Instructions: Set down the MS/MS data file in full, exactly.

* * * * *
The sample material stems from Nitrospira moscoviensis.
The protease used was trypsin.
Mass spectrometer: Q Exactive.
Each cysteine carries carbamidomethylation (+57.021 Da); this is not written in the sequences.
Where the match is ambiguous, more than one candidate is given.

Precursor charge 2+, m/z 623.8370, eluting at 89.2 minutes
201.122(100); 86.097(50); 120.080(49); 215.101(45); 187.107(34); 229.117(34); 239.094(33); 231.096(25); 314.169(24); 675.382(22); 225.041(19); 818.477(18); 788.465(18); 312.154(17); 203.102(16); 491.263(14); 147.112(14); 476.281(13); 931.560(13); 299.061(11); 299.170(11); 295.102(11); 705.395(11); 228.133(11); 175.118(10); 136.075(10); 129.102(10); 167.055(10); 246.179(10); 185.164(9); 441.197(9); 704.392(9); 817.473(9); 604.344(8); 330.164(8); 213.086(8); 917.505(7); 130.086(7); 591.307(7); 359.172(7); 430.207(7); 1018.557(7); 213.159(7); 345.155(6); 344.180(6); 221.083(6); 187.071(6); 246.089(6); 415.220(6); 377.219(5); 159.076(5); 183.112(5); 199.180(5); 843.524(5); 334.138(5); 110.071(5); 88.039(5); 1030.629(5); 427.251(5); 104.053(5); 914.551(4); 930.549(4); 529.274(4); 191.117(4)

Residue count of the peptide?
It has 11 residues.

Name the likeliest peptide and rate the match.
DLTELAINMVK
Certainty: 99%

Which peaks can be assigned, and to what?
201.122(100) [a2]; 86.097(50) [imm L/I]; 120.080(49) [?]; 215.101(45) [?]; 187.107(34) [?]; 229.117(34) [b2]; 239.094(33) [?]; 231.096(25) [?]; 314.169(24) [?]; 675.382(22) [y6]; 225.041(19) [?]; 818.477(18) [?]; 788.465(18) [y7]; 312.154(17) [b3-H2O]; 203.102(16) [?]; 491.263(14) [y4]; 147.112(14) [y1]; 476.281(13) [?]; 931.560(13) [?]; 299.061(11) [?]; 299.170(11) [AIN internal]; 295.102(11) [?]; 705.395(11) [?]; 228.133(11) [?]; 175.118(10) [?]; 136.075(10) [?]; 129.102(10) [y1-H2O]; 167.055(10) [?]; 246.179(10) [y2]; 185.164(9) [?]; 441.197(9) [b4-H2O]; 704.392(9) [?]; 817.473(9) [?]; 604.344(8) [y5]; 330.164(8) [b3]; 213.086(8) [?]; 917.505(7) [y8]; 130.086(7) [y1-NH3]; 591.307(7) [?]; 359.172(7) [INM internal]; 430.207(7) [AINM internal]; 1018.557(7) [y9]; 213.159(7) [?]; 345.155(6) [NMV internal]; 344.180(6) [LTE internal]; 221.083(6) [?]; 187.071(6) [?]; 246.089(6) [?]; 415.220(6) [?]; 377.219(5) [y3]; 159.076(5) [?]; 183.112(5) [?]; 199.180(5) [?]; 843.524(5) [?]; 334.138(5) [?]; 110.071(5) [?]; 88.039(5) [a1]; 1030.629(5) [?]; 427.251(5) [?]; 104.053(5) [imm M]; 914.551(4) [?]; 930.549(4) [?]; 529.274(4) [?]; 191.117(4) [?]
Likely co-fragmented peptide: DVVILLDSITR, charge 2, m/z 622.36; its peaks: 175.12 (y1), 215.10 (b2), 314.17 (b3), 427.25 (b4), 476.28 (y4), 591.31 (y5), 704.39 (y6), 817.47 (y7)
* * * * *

The sample material stems from Nitrospira moscoviensis.
The protease used was trypsin.
Mass spectrometer: Q Exactive.
Each cysteine carries carbamidomethylation (+57.021 Da); this is not written in the sequences.
Where the match is ambiguous, more than one candidate is given.

Precursor charge 2+, m/z 623.8370, eluting at 89.2 minutes
201.122(100); 86.097(50); 120.080(49); 215.101(45); 187.107(34); 229.117(34); 239.094(33); 231.096(25); 314.169(24); 675.382(22); 225.041(19); 818.477(18); 788.465(18); 312.154(17); 203.102(16); 491.263(14); 147.112(14); 476.281(13); 931.560(13); 299.061(11); 299.170(11); 295.102(11); 705.395(11); 228.133(11); 175.118(10); 136.075(10); 129.102(10); 167.055(10); 246.179(10); 185.164(9); 441.197(9); 704.392(9); 817.473(9); 604.344(8); 330.164(8); 213.086(8); 917.505(7); 130.086(7); 591.307(7); 359.172(7); 430.207(7); 1018.557(7); 213.159(7); 345.155(6); 344.180(6); 221.083(6); 187.071(6); 246.089(6); 415.220(6); 377.219(5); 159.076(5); 183.112(5); 199.180(5); 843.524(5); 334.138(5); 110.071(5); 88.039(5); 1030.629(5); 427.251(5); 104.053(5); 914.551(4); 930.549(4); 529.274(4); 191.117(4)

Residue count of the peptide?
It has 11 residues.

Name the likeliest peptide and rate the match.
DLTELAINMVK
Certainty: 99%

Which peaks can be assigned, and to what?
201.122(100) [a2]; 86.097(50) [imm L/I]; 120.080(49) [?]; 215.101(45) [?]; 187.107(34) [?]; 229.117(34) [b2]; 239.094(33) [?]; 231.096(25) [?]; 314.169(24) [?]; 675.382(22) [y6]; 225.041(19) [?]; 818.477(18) [?]; 788.465(18) [y7]; 312.154(17) [b3-H2O]; 203.102(16) [?]; 491.263(14) [y4]; 147.112(14) [y1]; 476.281(13) [?]; 931.560(13) [?]; 299.061(11) [?]; 299.170(11) [AIN internal]; 295.102(11) [?]; 705.395(11) [?]; 228.133(11) [?]; 175.118(10) [?]; 136.075(10) [?]; 129.102(10) [y1-H2O]; 167.055(10) [?]; 246.179(10) [y2]; 185.164(9) [?]; 441.197(9) [b4-H2O]; 704.392(9) [?]; 817.473(9) [?]; 604.344(8) [y5]; 330.164(8) [b3]; 213.086(8) [?]; 917.505(7) [y8]; 130.086(7) [y1-NH3]; 591.307(7) [?]; 359.172(7) [INM internal]; 430.207(7) [AINM internal]; 1018.557(7) [y9]; 213.159(7) [?]; 345.155(6) [NMV internal]; 344.180(6) [LTE internal]; 221.083(6) [?]; 187.071(6) [?]; 246.089(6) [?]; 415.220(6) [?]; 377.219(5) [y3]; 159.076(5) [?]; 183.112(5) [?]; 199.180(5) [?]; 843.524(5) [?]; 334.138(5) [?]; 110.071(5) [?]; 88.039(5) [a1]; 1030.629(5) [?]; 427.251(5) [?]; 104.053(5) [imm M]; 914.551(4) [?]; 930.549(4) [?]; 529.274(4) [?]; 191.117(4) [?]
Likely co-fragmented peptide: DVVILLDSITR, charge 2, m/z 622.36; its peaks: 175.12 (y1), 215.10 (b2), 314.17 (b3), 427.25 (b4), 476.28 (y4), 591.31 (y5), 704.39 (y6), 817.47 (y7)